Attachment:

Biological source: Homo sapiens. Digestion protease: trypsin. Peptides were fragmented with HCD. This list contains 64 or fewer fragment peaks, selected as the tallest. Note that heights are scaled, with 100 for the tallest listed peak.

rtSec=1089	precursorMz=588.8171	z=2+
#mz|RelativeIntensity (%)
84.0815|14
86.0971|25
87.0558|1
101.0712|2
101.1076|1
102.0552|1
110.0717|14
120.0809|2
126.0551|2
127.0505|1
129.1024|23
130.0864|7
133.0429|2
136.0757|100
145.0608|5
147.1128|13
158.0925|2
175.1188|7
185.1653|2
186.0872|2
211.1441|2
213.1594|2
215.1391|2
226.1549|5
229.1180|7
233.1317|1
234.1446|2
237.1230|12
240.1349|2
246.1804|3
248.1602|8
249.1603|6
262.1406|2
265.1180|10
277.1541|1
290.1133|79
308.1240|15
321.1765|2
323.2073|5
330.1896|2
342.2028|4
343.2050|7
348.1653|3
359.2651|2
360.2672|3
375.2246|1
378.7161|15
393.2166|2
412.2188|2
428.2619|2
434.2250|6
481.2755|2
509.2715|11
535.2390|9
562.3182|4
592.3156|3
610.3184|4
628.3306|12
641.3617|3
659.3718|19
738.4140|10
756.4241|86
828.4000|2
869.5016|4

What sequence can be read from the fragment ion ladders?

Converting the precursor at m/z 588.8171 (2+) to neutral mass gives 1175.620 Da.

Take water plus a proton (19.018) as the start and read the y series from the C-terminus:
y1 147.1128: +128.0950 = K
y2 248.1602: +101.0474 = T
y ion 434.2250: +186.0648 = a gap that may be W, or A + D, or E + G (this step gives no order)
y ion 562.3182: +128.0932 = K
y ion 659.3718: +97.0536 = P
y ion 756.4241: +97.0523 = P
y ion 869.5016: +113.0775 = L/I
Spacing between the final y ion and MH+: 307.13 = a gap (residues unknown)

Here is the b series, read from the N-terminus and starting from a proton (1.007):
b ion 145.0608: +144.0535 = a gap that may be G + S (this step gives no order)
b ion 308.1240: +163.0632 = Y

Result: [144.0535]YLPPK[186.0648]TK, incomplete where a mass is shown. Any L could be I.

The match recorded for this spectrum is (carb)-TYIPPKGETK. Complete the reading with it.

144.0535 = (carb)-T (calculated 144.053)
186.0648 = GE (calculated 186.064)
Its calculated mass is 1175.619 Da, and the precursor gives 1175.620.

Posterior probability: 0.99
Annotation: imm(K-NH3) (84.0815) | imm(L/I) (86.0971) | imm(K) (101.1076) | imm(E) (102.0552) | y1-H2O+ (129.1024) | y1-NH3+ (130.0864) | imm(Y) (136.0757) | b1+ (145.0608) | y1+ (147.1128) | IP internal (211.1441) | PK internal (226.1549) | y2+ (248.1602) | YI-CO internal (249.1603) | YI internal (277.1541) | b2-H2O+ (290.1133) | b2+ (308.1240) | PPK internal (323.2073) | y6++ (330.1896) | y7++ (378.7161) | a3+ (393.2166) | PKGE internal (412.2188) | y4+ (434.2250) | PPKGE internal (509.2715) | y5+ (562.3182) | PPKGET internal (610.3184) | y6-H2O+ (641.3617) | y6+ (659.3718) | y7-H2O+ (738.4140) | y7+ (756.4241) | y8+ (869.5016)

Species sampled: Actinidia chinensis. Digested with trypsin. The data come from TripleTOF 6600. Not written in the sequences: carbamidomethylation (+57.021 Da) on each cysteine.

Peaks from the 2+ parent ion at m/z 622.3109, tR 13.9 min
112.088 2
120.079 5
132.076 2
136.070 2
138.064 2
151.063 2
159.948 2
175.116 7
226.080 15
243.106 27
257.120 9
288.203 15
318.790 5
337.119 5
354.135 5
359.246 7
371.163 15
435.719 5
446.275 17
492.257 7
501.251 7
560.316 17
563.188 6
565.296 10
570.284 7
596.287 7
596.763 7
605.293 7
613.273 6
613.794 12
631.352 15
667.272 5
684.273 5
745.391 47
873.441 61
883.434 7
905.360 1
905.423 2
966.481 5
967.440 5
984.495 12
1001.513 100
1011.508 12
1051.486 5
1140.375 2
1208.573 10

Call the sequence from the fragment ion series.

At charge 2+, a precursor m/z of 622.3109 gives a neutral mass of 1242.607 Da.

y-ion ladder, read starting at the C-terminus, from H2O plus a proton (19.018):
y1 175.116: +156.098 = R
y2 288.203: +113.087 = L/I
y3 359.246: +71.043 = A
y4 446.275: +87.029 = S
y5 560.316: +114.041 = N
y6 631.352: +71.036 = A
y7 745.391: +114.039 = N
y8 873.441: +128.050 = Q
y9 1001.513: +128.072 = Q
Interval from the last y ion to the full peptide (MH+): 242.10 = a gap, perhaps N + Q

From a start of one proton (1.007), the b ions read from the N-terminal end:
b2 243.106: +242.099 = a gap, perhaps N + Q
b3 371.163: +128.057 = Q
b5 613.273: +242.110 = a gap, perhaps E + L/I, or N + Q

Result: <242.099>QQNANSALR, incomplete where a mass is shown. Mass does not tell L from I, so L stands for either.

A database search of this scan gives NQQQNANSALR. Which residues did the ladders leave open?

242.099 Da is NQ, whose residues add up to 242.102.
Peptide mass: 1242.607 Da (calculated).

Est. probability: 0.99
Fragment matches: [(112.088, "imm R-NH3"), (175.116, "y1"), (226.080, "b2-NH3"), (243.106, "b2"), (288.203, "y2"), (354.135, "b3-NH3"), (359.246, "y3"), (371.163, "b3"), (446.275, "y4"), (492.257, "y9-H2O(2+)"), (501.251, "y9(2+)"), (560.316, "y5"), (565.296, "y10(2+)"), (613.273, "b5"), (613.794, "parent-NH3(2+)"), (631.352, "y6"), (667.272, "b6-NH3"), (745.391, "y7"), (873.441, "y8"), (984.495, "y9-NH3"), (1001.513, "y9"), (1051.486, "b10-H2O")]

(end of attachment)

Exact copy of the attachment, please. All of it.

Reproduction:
Biological source: Homo sapiens. Digestion protease: trypsin. Peptides were fragmented with HCD. This list contains 64 or fewer fragment peaks, selected as the tallest. Note that heights are scaled, with 100 for the tallest listed peak.

rtSec=1089	precursorMz=588.8171	z=2+
#mz|RelativeIntensity (%)
84.0815|14
86.0971|25
87.0558|1
101.0712|2
101.1076|1
102.0552|1
110.0717|14
120.0809|2
126.0551|2
127.0505|1
129.1024|23
130.0864|7
133.0429|2
136.0757|100
145.0608|5
147.1128|13
158.0925|2
175.1188|7
185.1653|2
186.0872|2
211.1441|2
213.1594|2
215.1391|2
226.1549|5
229.1180|7
233.1317|1
234.1446|2
237.1230|12
240.1349|2
246.1804|3
248.1602|8
249.1603|6
262.1406|2
265.1180|10
277.1541|1
290.1133|79
308.1240|15
321.1765|2
323.2073|5
330.1896|2
342.2028|4
343.2050|7
348.1653|3
359.2651|2
360.2672|3
375.2246|1
378.7161|15
393.2166|2
412.2188|2
428.2619|2
434.2250|6
481.2755|2
509.2715|11
535.2390|9
562.3182|4
592.3156|3
610.3184|4
628.3306|12
641.3617|3
659.3718|19
738.4140|10
756.4241|86
828.4000|2
869.5016|4

What sequence can be read from the fragment ion ladders?

Converting the precursor at m/z 588.8171 (2+) to neutral mass gives 1175.620 Da.

Take water plus a proton (19.018) as the start and read the y series from the C-terminus:
y1 147.1128: +128.0950 = K
y2 248.1602: +101.0474 = T
y ion 434.2250: +186.0648 = a gap that may be W, or A + D, or E + G (this step gives no order)
y ion 562.3182: +128.0932 = K
y ion 659.3718: +97.0536 = P
y ion 756.4241: +97.0523 = P
y ion 869.5016: +113.0775 = L/I
Spacing between the final y ion and MH+: 307.13 = a gap (residues unknown)

Here is the b series, read from the N-terminus and starting from a proton (1.007):
b ion 145.0608: +144.0535 = a gap that may be G + S (this step gives no order)
b ion 308.1240: +163.0632 = Y

Result: [144.0535]YLPPK[186.0648]TK, incomplete where a mass is shown. Any L could be I.

The match recorded for this spectrum is (carb)-TYIPPKGETK. Complete the reading with it.

144.0535 = (carb)-T (calculated 144.053)
186.0648 = GE (calculated 186.064)
Its calculated mass is 1175.619 Da, and the precursor gives 1175.620.

Posterior probability: 0.99
Annotation: imm(K-NH3) (84.0815) | imm(L/I) (86.0971) | imm(K) (101.1076) | imm(E) (102.0552) | y1-H2O+ (129.1024) | y1-NH3+ (130.0864) | imm(Y) (136.0757) | b1+ (145.0608) | y1+ (147.1128) | IP internal (211.1441) | PK internal (226.1549) | y2+ (248.1602) | YI-CO internal (249.1603) | YI internal (277.1541) | b2-H2O+ (290.1133) | b2+ (308.1240) | PPK internal (323.2073) | y6++ (330.1896) | y7++ (378.7161) | a3+ (393.2166) | PKGE internal (412.2188) | y4+ (434.2250) | PPKGE internal (509.2715) | y5+ (562.3182) | PPKGET internal (610.3184) | y6-H2O+ (641.3617) | y6+ (659.3718) | y7-H2O+ (738.4140) | y7+ (756.4241) | y8+ (869.5016)

Species sampled: Actinidia chinensis. Digested with trypsin. The data come from TripleTOF 6600. Not written in the sequences: carbamidomethylation (+57.021 Da) on each cysteine.

Peaks from the 2+ parent ion at m/z 622.3109, tR 13.9 min
112.088 2
120.079 5
132.076 2
136.070 2
138.064 2
151.063 2
159.948 2
175.116 7
226.080 15
243.106 27
257.120 9
288.203 15
318.790 5
337.119 5
354.135 5
359.246 7
371.163 15
435.719 5
446.275 17
492.257 7
501.251 7
560.316 17
563.188 6
565.296 10
570.284 7
596.287 7
596.763 7
605.293 7
613.273 6
613.794 12
631.352 15
667.272 5
684.273 5
745.391 47
873.441 61
883.434 7
905.360 1
905.423 2
966.481 5
967.440 5
984.495 12
1001.513 100
1011.508 12
1051.486 5
1140.375 2
1208.573 10

Call the sequence from the fragment ion series.

At charge 2+, a precursor m/z of 622.3109 gives a neutral mass of 1242.607 Da.

y-ion ladder, read starting at the C-terminus, from H2O plus a proton (19.018):
y1 175.116: +156.098 = R
y2 288.203: +113.087 = L/I
y3 359.246: +71.043 = A
y4 446.275: +87.029 = S
y5 560.316: +114.041 = N
y6 631.352: +71.036 = A
y7 745.391: +114.039 = N
y8 873.441: +128.050 = Q
y9 1001.513: +128.072 = Q
Interval from the last y ion to the full peptide (MH+): 242.10 = a gap, perhaps N + Q

From a start of one proton (1.007), the b ions read from the N-terminal end:
b2 243.106: +242.099 = a gap, perhaps N + Q
b3 371.163: +128.057 = Q
b5 613.273: +242.110 = a gap, perhaps E + L/I, or N + Q

Result: <242.099>QQNANSALR, incomplete where a mass is shown. Mass does not tell L from I, so L stands for either.

A database search of this scan gives NQQQNANSALR. Which residues did the ladders leave open?

242.099 Da is NQ, whose residues add up to 242.102.
Peptide mass: 1242.607 Da (calculated).

Est. probability: 0.99
Fragment matches: [(112.088, "imm R-NH3"), (175.116, "y1"), (226.080, "b2-NH3"), (243.106, "b2"), (288.203, "y2"), (354.135, "b3-NH3"), (359.246, "y3"), (371.163, "b3"), (446.275, "y4"), (492.257, "y9-H2O(2+)"), (501.251, "y9(2+)"), (560.316, "y5"), (565.296, "y10(2+)"), (613.273, "b5"), (613.794, "parent-NH3(2+)"), (631.352, "y6"), (667.272, "b6-NH3"), (745.391, "y7"), (873.441, "y8"), (984.495, "y9-NH3"), (1001.513, "y9"), (1051.486, "b10-H2O")]